A Canadian SD-WAN Startup Has More Customers Than Verizon

Smart City 3 WAN

By: R. Scott Raynovich

There is a lot hype about hot Silicon Valley startups in the software-defined wide-area networking (SD-WAN) market -- such as Viptela, which was recently acquired by Cisco for $610 million. Meanwhile, quiet Canadian startup TELoIP (pronound "Tell-Oh-IP"), with 40 employees, has been plugging away with a bundle of patents to deliver effective SD-WAN to 145 customers and 3,000 sites in Canada. 

This is an impressive feat for the somewhat off-the-radar company based in Mississauga, ON. In comparison, Verizon recently told FierceTelecom that it has 90 SD-WAN deployments -- which, seen in global service provider scale and compared with TELoIP, does not seem that large. 

TELoIP's success puts it among the top tier of startups that are emerging as effective network-as-a-service (NAAS) providers for the WAN, where small-to-large enterprises want a quicker and more efficient way to build broadband access to cloud, without having to manage their own complicated equipment setups. WAN NAAS providers can take orders online, ship a customer premises (CPE) box, and set up and manage broadband WAN for customers that don't want the hassle of running their own networks. Some of the other emerging players in this space include Aryaka Networks, which targets larger enterprises that need a global network, and VeloCloud, which is more like TELoIP because it is focused on small-to-medium business (SMB) and mid-market companies. 

TELoIP has been around since 2011, but it took a more direct way to getting to market than most startups. It got its start as the provider of broadband to a large chain of convenience stores in Canada, known as Mac's. This anchor client enabled TELoIP to raise funding and develop its technology portfolio, which consists of 19 patents. 

"Our target is SMB and mid-market. We've scaled, we have some deals that are 1,000-plus sites," says Kevin Suitor, the chief marketing officer of TELoIP. "We have customers in the 10-100 (site) range. They just want to run their business -- they want us to run their network."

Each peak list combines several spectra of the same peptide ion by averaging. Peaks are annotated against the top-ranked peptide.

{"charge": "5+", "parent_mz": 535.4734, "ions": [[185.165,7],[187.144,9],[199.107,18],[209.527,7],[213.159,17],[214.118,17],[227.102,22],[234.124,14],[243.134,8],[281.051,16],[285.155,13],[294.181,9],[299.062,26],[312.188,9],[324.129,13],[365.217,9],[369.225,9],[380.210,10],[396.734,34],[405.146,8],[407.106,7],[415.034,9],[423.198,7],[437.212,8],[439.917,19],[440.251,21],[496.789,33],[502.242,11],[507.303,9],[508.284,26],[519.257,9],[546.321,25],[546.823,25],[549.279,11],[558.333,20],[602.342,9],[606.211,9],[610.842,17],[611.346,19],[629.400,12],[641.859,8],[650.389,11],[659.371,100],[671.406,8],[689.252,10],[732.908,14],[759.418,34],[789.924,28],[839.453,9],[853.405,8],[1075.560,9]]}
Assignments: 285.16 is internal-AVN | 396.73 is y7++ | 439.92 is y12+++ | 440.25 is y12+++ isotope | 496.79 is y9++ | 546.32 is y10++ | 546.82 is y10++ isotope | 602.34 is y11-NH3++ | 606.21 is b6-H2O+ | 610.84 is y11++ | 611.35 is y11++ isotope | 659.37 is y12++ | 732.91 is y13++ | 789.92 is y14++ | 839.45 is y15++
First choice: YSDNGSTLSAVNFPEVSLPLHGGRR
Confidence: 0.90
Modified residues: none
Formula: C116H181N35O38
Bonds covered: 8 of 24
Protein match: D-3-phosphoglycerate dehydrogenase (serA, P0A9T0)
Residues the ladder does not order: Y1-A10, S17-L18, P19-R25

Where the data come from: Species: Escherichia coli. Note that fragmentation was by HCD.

Suitor says that TELoIP's strong intellectual property (IP) consists of patents for bonding and load balancing that can help with dodgy local loop technology. For example, it creates a bonded service over a bunch of low-end DSL loops, which is perfect for retail outlets with lots of sites that require a lot of access hookups. Suitor says that the differentiator of TELoIP technology is that it is proven in the field -- as demonstrated with clients such as Mac's -- whereas other SD-WAN providers have struggled with proving that their technology works out of the lab.

TELoIP also has an interesting investor base. It has raised $35 million entirely from individual investors, all of whom sit on the TELoIP board. These investors include big names in the communications space, including Chairman of the Board, Roger Davis, who was a senior executive at AT&T. Other investors/board members include Jim Meenan, former CEO of AT&T Canada, and Lindsay Sparks, a former Microsoft executive. Rui Luis, the CEO and CFO of TELoIP, was the former CEO of Digital Rapids Corp., which provides video processing technology to Time Warner, Sony, and CBS. 

TELoIP has been adding to its roster. Michael Gagnon recently joined as VP of Sales. Gagnon was in charge of North American sales and channel at Nubo Software. Previously, Gagnon held senior sales roles with Talend, Coveo, Verint, Aspect Communications, and AT&T Canada. It's clear from the expansion of the sales team that TELoIP has its eyes on more US customers. 

TELoIP's value proposition demonstrates how successful WAN NAAS providers are filling a gap in the market. They can come in, aggregate pieces of the local access network, lower bandwidth costs by as much as 50 percent, remove the need to install expensive networking equipment, and take the headache of managing the network away from the customers. 

"A CCIE [Cisco Certified Internetwork Expert] usually costs $100,000 or more per year," says Suitor. "We can provide the whole network and service for less than that."

Another element being highlighted by TELoIP is that the SMB and retail mid-market may be one of the sweet spots of SD-WAN. This growing SD-WAN segment appears to be one of the healthier markets leftover from wreckage in the software-defined networking (SDN) space, where countless startups have crashed and burned -- and more are in the process of burning. SD-WAN appears to still be where it's at, especially if you can carve out a successful niche and demonstrate that to a growing customer base, as TELoIP has.